Manga Video // 1990 // 50 Minutes // Not Rated
Reviewed by Judge Norman Short (Retired) // May 9th, 2001
Swords-a-plenty. Truth? I don't think so.
Sword For Truth is a manga title turned into an anime OAV, but sticks very close to its manga (Japanese comic book) roots. This tale of swords, demons, and betrayal is presented on DVD from Manga with a decent presentation, but the animation is poor, the story less than compelling, and thankfully over in less than an hour.
This rather typical title is of the lone warrior, in this case a rogue samurai named Shuranosuke Sakaki. He is a warrior for hire, and happens along just as a giant tiger is making mincemeat of a fortress guard, only to slay the cat with one stroke. Unfortunately the tiger was only a diversion; the real threat was from the Seki Ninja, who kidnapped the Princess Mayu. Sakaki is hired by the defeated clan to retrieve the princess, and must face the demons of hell who protect the Seki, rescue the princess, and then watch his back because nearly anyone could betray him.
That story sounds a lot better on paper than it did while I watched it, as I fought off boredom for most of the 50 minutes of the show. Except for the gratuitous gore and nudity I had little to keep my interest, and unfortunately the action scenes were stilted and so poorly done as to kill any other enjoyment I might have found. Even the gore was half-hearted, as all the blood was black instead of red and sprayed liberally in fountains that were crudely drawn as lines leaving the numerous hacked bodies. The nudity seemed to be there for almost no reason whatsoever, except in a couple scenes as women threw themselves at the icy, aloof samurai.
The real problem is the animation and pacing of the show. The animation is nearly non-existent; jerky movements give way to still pictures as in a comic book, and those stills sit too long, resulting in a slowly paced story that always threatens to provide excitement while never actually delivering on its promise. I'd normally be interested in such a story that is mostly made up of one sword fight after another while defending a beautiful princess, but it is so poorly done as to defeat the intent of the story.
The sex almost makes up for the exceedingly slow and poorly done action scenes, but even lesbians going at each other seem only there to provide fanboy service. The sex scenes are also poorly animated, which means the only titillation is seeing still pictures of cartoon breasts. I'll pass.
If this stylistic choice is to your liking, then the disc might satisfy. The full frame transfer is decent; colors are from a dark palette but are well saturated. The image quality is a bit soft from the ten-year-old source elements, and there are some instances of artifacting, mainly pixelization. The sound is a bit better than the video; both Japanese and English stereo tracks are offered. The sound is clear on both tracks and there is some limited left to right directionality to the mix. As usual, the subtitles are much different than the English dub, but I found the subtitles a bit obtuse to understand the story, and the English dialogue sometimes insipid. They did seem to find some outlandish voice actors for the English dub; some of them sounded like back-country hillbillies from Tennessee. Rather odd considering the Japanese settings and characters.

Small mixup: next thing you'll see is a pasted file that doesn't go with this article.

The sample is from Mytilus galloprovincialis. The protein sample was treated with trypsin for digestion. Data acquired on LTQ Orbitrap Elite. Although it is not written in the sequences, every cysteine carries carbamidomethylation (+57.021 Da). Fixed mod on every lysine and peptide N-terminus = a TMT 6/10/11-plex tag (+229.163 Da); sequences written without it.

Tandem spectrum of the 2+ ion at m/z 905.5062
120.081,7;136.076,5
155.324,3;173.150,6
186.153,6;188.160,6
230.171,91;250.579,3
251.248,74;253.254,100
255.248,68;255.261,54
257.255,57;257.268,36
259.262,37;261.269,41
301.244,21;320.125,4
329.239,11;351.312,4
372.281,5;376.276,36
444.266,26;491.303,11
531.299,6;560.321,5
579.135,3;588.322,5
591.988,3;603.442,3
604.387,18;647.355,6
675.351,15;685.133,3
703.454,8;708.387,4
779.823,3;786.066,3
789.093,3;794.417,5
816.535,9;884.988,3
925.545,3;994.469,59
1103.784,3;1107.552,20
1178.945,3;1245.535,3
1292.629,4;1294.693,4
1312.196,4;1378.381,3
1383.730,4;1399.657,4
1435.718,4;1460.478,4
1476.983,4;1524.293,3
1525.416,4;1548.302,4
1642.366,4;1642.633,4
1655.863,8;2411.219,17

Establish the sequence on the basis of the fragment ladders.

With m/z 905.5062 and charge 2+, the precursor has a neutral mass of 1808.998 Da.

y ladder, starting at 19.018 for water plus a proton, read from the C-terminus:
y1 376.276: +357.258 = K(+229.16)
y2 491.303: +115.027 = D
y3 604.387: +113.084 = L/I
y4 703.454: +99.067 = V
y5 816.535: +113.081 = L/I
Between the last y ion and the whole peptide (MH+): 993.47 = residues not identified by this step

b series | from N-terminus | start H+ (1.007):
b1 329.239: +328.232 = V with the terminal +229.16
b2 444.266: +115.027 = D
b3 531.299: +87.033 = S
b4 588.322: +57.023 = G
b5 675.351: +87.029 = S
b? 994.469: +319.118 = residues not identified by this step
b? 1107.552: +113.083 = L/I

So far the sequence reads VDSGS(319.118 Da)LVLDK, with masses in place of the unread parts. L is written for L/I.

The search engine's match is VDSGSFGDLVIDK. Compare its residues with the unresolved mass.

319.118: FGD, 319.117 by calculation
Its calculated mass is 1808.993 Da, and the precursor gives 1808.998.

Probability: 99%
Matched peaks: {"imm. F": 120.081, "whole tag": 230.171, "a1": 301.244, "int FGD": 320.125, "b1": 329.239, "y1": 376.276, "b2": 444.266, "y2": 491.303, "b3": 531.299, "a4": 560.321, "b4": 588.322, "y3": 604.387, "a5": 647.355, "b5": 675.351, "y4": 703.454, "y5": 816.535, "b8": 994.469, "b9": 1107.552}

Another big lack on the disc is the lack of credits for the Japanese voice actors, the original ones. This is a port of an English dub and only the English dub team gets credit. Otakus may well feel scandalized. Extra content consists of trailers for Ninja Scroll, Perfect Blue, Sword for Truth, and other Manga titles, along with other promotional materials for Manga products.
I'll admit up front I'm no otaku; my interest in anime is more casual. But I know what I like, and I like animation that actually lets the characters move about, and a story that flows instead of plods along in stops and starts. Sword For Truth fails in both these areas, and requires a different type of viewer than I to appreciate. I'm not saying those viewers aren't out there, but I'm not one of them. There are plenty of better anime titles to add to your collection; I'd let this one pass by.
Guilty! Off with their heads! Oh yeah, most of the characters have already been decapitated. Never mind.
Review content copyright © 2001 Norman Short; Site layout and review format copyright © 1998 - 2015 HipClick Designs LLC
Scales of Justice
Studio: Manga Video
* Full Frame
* Dolby Digital 2.0 Stereo (English)
* Dolby Digital 2.0 Stereo (Japanese)
Running Time: 50 Minutes
Release Year: 1990
MPAA Rating: Not Rated